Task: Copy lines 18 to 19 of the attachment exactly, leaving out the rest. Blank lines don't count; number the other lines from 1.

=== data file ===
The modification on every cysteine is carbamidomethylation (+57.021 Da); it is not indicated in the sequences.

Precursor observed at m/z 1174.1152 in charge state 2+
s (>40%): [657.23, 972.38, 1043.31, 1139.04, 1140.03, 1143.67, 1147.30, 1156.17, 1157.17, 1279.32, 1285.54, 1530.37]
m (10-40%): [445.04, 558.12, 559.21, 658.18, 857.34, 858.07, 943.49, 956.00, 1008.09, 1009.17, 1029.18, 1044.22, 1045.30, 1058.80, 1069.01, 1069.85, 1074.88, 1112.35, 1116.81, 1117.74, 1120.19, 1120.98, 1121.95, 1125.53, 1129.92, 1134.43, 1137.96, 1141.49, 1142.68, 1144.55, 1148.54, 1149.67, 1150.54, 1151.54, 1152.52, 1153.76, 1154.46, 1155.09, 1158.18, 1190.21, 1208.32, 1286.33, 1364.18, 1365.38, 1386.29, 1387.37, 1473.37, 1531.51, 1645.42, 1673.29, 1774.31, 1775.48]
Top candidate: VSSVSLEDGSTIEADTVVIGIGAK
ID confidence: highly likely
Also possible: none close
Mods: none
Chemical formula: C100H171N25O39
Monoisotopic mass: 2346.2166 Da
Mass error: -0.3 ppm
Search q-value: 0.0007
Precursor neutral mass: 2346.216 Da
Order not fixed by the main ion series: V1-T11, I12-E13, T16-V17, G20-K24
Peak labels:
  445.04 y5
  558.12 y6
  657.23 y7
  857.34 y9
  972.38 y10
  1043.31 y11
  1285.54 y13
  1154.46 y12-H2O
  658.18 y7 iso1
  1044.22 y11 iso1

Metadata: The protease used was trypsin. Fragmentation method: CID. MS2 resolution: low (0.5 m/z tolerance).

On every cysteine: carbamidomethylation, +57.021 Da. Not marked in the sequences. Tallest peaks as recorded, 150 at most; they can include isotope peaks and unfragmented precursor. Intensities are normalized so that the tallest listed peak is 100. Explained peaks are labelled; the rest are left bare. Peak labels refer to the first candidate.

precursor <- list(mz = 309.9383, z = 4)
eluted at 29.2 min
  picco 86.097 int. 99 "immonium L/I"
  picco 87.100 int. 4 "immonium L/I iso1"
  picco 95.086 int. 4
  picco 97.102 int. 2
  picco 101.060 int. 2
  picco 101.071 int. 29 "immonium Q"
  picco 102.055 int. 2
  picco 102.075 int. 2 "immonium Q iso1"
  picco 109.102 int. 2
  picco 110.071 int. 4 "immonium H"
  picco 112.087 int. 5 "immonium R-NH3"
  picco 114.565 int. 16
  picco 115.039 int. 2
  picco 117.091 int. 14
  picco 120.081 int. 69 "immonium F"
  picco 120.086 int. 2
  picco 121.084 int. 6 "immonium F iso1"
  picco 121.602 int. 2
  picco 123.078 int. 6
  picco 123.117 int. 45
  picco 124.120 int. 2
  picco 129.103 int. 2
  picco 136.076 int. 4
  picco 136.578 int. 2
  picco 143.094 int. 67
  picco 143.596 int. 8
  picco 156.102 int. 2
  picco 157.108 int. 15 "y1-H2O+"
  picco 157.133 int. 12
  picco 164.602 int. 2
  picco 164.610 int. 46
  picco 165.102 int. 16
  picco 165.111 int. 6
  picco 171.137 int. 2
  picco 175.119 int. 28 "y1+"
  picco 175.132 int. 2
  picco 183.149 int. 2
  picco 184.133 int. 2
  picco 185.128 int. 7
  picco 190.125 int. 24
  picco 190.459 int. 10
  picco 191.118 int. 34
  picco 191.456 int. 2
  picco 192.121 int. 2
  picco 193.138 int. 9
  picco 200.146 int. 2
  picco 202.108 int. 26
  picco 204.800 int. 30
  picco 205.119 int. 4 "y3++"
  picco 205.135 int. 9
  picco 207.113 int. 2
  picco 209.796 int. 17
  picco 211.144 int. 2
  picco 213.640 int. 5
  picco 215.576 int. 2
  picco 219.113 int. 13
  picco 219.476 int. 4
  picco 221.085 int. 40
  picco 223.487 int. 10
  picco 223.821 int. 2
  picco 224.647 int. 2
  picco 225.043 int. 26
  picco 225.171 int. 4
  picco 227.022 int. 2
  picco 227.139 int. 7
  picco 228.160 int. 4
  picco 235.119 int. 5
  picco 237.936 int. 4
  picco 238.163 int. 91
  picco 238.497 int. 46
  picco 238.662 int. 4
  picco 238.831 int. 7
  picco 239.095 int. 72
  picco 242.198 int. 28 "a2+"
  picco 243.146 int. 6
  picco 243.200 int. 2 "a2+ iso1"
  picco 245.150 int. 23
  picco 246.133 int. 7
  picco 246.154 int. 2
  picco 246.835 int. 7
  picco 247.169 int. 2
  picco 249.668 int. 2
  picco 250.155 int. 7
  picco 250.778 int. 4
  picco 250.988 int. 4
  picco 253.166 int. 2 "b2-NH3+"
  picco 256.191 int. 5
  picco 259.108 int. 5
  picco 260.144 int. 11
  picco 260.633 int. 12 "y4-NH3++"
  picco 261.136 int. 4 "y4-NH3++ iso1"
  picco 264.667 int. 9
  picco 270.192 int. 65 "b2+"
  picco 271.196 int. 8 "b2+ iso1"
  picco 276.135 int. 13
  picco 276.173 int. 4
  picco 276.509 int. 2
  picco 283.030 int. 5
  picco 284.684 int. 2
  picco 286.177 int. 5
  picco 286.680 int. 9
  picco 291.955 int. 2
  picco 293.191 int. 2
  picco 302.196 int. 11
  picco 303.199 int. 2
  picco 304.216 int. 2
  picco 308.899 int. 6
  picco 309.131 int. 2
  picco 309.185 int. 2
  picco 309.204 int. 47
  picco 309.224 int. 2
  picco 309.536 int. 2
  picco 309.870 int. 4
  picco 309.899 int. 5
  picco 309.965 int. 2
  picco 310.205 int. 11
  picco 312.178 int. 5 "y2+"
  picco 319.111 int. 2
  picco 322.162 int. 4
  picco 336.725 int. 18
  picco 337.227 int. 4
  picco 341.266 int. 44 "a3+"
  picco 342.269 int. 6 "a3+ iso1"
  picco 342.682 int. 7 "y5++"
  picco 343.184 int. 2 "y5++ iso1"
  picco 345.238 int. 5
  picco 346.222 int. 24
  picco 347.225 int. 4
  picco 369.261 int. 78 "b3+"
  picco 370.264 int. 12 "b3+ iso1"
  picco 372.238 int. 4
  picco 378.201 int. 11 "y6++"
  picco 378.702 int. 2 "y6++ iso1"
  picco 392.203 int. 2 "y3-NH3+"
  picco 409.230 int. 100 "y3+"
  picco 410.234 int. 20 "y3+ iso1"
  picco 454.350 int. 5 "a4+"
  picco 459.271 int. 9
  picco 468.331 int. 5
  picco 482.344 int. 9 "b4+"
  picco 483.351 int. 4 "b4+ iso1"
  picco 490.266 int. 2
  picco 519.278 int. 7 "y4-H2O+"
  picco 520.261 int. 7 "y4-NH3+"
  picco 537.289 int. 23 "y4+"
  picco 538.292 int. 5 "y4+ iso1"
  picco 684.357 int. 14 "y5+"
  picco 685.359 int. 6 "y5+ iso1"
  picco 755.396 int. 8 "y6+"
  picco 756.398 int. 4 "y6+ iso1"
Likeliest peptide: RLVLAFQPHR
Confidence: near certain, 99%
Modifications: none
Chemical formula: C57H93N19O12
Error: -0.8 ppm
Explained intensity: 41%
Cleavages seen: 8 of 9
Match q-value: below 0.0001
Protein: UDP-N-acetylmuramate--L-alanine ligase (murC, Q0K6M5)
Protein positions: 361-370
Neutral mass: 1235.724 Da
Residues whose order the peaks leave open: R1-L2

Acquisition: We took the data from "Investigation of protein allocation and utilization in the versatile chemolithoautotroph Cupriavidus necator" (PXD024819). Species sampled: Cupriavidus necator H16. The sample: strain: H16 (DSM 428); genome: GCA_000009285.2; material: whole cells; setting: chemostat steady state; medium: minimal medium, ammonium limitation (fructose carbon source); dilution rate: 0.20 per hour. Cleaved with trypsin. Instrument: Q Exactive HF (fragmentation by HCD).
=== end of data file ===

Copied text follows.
  657.23 y7
  857.34 y9